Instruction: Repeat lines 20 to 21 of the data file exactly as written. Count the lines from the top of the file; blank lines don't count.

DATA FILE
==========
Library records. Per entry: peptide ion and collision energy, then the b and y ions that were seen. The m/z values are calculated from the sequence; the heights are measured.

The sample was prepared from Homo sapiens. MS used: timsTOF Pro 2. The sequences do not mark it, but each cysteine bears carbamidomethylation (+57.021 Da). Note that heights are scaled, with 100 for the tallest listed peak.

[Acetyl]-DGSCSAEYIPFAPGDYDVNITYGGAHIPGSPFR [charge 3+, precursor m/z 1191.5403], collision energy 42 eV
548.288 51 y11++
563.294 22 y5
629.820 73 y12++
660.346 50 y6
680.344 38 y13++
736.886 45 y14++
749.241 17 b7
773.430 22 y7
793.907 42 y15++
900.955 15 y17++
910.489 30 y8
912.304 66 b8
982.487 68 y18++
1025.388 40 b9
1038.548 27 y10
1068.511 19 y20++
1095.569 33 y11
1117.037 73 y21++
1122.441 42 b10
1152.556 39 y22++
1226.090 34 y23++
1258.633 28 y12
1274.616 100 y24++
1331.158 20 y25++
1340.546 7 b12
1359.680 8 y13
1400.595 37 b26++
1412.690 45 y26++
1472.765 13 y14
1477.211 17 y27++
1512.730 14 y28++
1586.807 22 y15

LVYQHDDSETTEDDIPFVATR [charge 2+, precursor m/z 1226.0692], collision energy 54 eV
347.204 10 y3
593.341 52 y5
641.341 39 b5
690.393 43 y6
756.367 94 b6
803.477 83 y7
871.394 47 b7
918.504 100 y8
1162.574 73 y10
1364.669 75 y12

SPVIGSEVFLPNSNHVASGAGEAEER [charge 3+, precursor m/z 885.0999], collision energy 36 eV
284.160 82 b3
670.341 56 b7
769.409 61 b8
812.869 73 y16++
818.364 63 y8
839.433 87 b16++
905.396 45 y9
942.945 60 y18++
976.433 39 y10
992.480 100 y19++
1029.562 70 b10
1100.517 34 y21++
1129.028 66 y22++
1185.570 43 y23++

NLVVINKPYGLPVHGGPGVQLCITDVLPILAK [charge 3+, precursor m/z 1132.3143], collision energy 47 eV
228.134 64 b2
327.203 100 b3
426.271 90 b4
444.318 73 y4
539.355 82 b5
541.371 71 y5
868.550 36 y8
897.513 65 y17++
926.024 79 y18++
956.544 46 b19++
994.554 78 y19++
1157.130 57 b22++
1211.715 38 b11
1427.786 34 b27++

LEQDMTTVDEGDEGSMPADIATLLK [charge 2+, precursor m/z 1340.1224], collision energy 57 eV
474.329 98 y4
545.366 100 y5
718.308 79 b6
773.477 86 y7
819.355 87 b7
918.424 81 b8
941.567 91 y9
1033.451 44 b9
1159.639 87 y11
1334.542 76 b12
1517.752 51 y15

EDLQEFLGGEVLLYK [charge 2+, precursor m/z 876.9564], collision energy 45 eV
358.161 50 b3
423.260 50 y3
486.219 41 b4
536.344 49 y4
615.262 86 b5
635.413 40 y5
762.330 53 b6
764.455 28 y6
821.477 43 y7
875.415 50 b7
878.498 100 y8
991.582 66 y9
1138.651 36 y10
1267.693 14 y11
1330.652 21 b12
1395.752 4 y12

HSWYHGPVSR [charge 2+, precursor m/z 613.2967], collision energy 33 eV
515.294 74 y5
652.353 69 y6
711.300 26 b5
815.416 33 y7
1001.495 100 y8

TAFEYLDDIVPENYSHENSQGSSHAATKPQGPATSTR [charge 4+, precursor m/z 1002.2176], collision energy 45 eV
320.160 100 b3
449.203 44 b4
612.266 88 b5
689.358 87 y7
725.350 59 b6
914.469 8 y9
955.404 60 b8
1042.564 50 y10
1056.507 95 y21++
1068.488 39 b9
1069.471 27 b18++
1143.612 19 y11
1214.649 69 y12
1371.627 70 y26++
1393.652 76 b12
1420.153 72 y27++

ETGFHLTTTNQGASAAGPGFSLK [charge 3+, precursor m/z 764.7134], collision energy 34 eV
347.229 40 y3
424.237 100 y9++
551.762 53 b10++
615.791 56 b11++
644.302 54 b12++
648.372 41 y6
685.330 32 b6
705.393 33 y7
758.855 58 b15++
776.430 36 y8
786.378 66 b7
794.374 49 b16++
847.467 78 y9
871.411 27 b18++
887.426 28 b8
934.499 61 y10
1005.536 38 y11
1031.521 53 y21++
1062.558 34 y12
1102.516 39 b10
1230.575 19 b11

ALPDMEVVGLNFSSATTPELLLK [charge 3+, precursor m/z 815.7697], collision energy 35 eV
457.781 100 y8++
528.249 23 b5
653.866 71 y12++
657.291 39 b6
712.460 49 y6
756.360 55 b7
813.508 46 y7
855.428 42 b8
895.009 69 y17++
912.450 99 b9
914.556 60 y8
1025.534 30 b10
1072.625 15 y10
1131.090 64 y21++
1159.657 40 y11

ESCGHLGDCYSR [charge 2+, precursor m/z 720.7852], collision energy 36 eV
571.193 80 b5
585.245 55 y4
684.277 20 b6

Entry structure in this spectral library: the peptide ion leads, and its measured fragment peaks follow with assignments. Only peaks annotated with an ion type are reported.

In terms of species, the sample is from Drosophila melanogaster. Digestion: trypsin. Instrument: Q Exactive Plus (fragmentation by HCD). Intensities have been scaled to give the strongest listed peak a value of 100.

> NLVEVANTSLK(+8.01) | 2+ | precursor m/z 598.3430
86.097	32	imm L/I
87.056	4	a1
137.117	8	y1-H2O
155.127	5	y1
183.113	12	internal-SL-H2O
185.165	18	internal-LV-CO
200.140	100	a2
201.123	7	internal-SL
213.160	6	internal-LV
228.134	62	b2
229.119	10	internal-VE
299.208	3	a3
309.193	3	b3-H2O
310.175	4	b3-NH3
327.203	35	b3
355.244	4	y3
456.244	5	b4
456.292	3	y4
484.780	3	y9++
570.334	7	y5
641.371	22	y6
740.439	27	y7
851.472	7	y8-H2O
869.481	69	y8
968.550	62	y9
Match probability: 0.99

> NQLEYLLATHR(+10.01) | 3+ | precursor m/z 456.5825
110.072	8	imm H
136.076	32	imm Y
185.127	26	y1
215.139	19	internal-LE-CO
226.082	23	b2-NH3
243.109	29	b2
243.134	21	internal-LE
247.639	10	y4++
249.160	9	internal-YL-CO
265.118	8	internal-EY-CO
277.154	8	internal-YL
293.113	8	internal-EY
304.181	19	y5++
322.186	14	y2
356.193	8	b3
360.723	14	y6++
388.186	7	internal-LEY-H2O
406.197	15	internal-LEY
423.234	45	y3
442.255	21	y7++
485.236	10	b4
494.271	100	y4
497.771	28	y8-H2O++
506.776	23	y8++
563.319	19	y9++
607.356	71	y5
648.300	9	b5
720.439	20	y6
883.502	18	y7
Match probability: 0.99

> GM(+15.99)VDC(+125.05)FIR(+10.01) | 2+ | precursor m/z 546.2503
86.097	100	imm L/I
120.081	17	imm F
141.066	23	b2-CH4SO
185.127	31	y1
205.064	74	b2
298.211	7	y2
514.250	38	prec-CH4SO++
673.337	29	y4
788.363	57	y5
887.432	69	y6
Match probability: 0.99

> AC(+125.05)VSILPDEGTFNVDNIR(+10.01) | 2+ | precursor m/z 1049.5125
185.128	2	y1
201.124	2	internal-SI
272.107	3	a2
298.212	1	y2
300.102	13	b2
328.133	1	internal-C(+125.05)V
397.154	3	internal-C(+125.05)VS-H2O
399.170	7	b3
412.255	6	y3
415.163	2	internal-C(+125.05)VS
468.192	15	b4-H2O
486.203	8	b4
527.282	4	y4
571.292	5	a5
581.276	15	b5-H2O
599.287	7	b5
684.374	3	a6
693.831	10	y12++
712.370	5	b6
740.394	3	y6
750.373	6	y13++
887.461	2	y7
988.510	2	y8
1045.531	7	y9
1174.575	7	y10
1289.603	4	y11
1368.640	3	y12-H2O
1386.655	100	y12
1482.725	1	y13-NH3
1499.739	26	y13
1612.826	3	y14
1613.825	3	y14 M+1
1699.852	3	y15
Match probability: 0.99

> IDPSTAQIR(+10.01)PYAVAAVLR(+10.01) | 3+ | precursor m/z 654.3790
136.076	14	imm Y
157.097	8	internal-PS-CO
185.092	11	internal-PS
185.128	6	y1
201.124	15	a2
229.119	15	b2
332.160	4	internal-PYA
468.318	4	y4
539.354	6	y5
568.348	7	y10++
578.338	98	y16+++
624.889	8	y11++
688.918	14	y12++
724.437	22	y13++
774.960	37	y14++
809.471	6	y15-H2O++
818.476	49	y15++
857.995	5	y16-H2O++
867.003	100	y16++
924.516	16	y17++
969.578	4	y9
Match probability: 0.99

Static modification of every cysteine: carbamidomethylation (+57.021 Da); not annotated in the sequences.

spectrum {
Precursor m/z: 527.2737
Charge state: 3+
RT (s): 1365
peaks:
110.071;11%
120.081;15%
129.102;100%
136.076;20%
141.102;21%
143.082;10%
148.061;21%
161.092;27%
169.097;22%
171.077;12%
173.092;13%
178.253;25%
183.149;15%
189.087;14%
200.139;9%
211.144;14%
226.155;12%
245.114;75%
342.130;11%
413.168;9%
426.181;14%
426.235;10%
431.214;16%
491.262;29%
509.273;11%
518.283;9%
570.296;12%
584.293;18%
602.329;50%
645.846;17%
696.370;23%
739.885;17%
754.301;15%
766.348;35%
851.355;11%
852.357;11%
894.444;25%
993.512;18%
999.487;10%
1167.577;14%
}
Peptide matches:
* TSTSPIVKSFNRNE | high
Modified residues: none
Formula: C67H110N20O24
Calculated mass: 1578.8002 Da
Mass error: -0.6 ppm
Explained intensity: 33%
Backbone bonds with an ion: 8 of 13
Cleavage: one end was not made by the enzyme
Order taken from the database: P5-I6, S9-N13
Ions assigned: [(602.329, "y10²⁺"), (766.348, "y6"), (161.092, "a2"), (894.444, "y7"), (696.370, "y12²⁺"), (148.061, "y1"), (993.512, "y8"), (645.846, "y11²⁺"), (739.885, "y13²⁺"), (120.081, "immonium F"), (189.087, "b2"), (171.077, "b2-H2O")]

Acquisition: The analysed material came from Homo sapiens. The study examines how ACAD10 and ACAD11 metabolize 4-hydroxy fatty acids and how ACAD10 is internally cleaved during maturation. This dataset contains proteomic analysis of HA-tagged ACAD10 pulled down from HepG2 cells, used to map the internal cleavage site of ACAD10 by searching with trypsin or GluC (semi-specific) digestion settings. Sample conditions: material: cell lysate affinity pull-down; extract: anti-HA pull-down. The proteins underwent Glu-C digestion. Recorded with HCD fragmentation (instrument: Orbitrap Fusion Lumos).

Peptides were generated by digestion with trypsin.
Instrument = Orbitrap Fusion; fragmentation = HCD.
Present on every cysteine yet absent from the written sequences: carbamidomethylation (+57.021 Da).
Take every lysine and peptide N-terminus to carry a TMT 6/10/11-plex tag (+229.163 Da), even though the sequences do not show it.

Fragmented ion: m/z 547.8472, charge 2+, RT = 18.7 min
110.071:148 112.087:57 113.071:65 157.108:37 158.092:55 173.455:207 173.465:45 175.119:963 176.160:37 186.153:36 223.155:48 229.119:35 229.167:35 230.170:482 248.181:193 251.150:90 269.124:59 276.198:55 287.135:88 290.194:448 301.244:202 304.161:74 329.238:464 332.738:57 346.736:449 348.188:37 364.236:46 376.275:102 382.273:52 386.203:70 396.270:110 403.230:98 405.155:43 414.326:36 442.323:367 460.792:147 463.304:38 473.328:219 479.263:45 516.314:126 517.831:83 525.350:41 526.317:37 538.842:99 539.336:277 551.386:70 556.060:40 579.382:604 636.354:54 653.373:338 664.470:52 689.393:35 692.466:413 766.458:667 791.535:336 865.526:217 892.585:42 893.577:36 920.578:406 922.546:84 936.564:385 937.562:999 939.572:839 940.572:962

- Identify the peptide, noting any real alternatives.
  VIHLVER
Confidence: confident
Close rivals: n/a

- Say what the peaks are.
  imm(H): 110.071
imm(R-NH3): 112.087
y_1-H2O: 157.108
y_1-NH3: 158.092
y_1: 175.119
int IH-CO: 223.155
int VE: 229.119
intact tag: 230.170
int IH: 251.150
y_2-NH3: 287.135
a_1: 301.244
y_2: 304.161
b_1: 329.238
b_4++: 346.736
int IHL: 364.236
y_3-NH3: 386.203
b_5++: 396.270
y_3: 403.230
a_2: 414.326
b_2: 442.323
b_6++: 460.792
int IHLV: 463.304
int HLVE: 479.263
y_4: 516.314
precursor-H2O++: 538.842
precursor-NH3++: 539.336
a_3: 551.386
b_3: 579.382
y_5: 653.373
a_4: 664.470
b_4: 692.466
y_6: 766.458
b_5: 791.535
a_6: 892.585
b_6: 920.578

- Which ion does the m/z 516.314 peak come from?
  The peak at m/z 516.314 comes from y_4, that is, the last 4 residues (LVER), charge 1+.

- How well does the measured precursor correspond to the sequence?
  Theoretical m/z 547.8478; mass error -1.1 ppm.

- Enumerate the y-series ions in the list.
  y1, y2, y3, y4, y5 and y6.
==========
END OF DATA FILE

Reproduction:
1095.569 33 y11
1117.037 73 y21++